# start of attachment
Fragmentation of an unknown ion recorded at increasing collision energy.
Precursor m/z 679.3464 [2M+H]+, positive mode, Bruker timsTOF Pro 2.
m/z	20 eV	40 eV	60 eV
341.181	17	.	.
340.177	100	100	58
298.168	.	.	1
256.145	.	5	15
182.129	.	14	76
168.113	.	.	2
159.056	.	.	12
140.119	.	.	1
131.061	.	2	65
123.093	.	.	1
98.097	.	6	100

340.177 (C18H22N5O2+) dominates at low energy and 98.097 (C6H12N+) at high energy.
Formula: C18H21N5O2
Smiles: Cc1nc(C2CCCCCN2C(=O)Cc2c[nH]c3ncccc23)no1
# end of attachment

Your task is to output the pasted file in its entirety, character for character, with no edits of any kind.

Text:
Fragmentation of an unknown ion recorded at increasing collision energy.
Precursor m/z 679.3464 [2M+H]+, positive mode, Bruker timsTOF Pro 2.
m/z	20 eV	40 eV	60 eV
341.181	17	.	.
340.177	100	100	58
298.168	.	.	1
256.145	.	5	15
182.129	.	14	76
168.113	.	.	2
159.056	.	.	12
140.119	.	.	1
131.061	.	2	65
123.093	.	.	1
98.097	.	6	100

340.177 (C18H22N5O2+) dominates at low energy and 98.097 (C6H12N+) at high energy.
Formula: C18H21N5O2
Smiles: Cc1nc(C2CCCCCN2C(=O)Cc2c[nH]c3ncccc23)no1